A committee headed by the poet WB Yeats was charged with choosing an emblem for the new coins and opted for the traditional Irish harp. The first notes and coins were minted in London in 1928 and still bore the inscription, "One pound sterling payable to the bearer on demand in London".
Despite the adoption of a new constitution and the establishment of a separate Irish Central Bank, this inscription lasted until the early 1960s. Like the UK, Ireland did not convert into decimal until 1971. Yet still the ties to sterling lasted until Ireland joined the European Monetary System in 1979 and in the same year renamed the Irish pound the punt.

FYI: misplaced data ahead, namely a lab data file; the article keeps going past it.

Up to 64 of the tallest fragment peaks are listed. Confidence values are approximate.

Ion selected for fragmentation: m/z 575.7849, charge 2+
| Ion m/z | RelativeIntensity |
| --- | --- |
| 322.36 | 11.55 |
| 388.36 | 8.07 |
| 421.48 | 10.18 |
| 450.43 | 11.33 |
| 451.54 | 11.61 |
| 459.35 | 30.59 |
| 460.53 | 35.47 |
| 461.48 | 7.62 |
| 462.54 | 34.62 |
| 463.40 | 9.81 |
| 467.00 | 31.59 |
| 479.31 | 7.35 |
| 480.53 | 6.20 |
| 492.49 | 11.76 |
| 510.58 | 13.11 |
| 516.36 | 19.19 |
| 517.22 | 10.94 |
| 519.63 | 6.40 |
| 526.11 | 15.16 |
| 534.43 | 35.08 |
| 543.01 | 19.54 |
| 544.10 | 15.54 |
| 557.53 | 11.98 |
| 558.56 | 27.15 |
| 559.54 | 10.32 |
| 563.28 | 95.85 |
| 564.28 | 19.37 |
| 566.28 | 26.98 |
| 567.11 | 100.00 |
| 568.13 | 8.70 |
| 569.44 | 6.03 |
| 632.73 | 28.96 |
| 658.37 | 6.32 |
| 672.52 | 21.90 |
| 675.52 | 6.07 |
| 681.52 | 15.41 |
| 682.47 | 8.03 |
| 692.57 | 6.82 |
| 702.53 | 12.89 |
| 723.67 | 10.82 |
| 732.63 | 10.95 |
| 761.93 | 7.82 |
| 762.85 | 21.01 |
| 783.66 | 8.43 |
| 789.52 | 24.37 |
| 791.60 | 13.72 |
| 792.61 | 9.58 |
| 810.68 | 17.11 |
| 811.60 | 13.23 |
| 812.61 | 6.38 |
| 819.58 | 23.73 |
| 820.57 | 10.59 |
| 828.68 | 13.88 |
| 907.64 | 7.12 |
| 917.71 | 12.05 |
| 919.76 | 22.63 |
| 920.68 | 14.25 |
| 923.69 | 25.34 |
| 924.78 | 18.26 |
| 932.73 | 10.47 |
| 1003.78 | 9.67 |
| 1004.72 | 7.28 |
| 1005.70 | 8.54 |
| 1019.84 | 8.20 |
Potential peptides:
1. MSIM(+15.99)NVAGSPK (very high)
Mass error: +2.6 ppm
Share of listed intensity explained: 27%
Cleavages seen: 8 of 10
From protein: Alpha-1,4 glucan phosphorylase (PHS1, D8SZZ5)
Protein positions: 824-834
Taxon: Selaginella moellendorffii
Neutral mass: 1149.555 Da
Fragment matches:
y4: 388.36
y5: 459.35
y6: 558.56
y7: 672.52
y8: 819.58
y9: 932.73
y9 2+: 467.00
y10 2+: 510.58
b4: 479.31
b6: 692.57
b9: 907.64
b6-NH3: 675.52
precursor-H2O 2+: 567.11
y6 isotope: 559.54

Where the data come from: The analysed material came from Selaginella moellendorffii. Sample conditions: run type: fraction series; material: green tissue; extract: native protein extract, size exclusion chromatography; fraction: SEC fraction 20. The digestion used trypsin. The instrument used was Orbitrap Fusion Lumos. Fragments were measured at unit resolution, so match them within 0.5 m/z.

Enthusiasm for the euro is high in Ireland, with 72% in favour. But there are fears that once the notes and coins are introduced people may start to feel short changed. The punt is the only eurozone currency which is worth more than one euro - giving the impression that prices rise when they are converted into euros.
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